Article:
The ANA Mileage Plan award booking site is a great resource for finding Star Alliance award availability, which isn’t always easy to locate for the 29 airlines. Typically, if you’re looking for Star Alliance availability, you would look for awards on United Airlines’ site, but United doesn’t always publish all of its availability. ANA’s site is free, but you do have to create an account to find results for partner airlines. You wouldn’t make your award reservation through the ANA website if you’re using United miles. You would use the website to collect flight information, then call United’s reservation line to finalize your itinerary.

Featured photo credit: Angelo Cueva via flickr.com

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Last Updated on March 4, 2019

How to Use Credit Cards While Staying Out of Debt

How to Use Credit Cards While Staying Out of Debt

Many people will suggest that the best thing to do with your credit cards during these tough economic times is to cut them up with a pair of scissors. Indeed, if you are already in huge debt, you probably should stop using them and begin a payback strategy immediately. However, if you are not currently in trouble with your credit cards, there are wise ways to use them.

I happen to really love my credit cards so I will share with you my approach to how I use mine without getting into deep financial trouble.

Ever since about 1983 when I got my first Visa card, I continue to charge as many of my purchases as possible on credit. Everything from gas, groceries and monthly payments for services like my cable and home security monitoring are charged on credit. Despite my heavy usage, I have maintained the joy of never paying any interest fees at all on any of my credit cards.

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Here are some tips on how best to use your credit cards without falling into the trap of paying those nasty double-digit interest fees.

Do Not Treat Credit Cards as Your Funding Sources

Too many people treat their credit cards as funding sources for major purchases. Do not do this if you want to stay out of trouble. I use my credit cards as convenient financial instruments so I do not have to carry around much cash. In fact, I hate carrying cash, especially coins. When you buy things on credit, the purchases are clean and you will not get annoying coins back as change.

I do not rely on my Visa, MasterCard or American Express to fund any of my purchases, large or small. This brings me to my golden rule when it comes to whether I will pull out any of my credit cards either at a retail or online store.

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I never purchase anything with my credit cards if I do not have the actual cash on hand in my bank account.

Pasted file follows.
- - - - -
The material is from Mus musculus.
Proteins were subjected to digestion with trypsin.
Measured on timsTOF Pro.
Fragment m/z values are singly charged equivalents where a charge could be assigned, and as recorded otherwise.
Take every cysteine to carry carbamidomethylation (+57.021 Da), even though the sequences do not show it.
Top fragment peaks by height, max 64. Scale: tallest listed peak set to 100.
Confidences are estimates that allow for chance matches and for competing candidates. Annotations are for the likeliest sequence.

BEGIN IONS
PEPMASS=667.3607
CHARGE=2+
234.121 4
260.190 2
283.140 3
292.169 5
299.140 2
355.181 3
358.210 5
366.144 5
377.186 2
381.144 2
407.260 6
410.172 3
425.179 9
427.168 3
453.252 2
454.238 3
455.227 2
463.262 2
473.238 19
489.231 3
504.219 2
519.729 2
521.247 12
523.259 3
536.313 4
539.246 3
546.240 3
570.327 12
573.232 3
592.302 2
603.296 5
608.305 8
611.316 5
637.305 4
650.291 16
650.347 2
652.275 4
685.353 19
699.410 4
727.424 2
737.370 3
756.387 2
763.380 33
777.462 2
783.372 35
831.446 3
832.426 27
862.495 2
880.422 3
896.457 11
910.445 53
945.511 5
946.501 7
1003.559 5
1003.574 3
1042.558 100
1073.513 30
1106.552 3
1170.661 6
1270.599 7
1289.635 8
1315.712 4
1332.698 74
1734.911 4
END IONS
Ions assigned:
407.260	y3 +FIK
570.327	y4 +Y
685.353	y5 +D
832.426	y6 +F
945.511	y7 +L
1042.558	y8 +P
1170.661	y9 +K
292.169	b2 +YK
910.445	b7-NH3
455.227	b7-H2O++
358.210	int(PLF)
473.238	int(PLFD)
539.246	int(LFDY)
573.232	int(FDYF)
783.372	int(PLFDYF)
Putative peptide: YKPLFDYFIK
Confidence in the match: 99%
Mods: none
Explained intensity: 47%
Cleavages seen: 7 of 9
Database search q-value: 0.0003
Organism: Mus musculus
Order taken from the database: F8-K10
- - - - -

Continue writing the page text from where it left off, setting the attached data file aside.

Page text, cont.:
If I really cannot pay for the item or service with cash that I already have at the bank, then I simply will not make the purchase. Remember, my credit cards are not used as funding sources. They are just convenient alternatives to actual cash in my pocket.

Make Sure to Always Pay Off Balances in Full Each Month

The next very important part of my overall strategy is to make absolutely sure that I pay the balances in full each and every month no matter how large they are. This should never be a problem if the cash has been budgeted for my purchases and secured in the bank. I have always paid my full balances each month ever since my very first credit card and this is why I never pay interest charges.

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Using Credit Cards with Rewards

Most of my credit cards are of the “no annual fees” type, including one MasterCard on a separate account I keep at home as a spare in case I lose my wallet or incur any fraudulent charges. However, I do use a main Visa card which does have an annual fee because all purchases on that card reward me with airline frequent flyer points. For me, the annual fee is worth it since I do travel and I get enough points to redeem many free flights.

You have to decide for yourself if you will charge enough purchases on credit each year without paying interest charges to warrant a credit card that rewards you with airline points (or other rewards). In my case, the answer is “yes” but that might not be the case for you.

I occasionally use a MasterCard or American Express card on small purchases just to keep those accounts active. Also, I have been to the odd retailer that accepted only a certain type of credit card, so I find that having one from each major company is quite handy. Aside from my main Visa card which earns the airline points, the rest of my cards are of the “no annual fees” variety.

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So this is how I use my credit cards without getting into any financial trouble with them. This strategy is recommended only if you are not in debt, of course. In fact, it is worth keeping in mind once you’re out of debt so that you can keep your credit cards active and treat them responsibly.

What are your credit card usage strategies? Let me know in the comments — I’d love to hear what methods you use.

Featured photo credit: Artem Bali via unsplash.com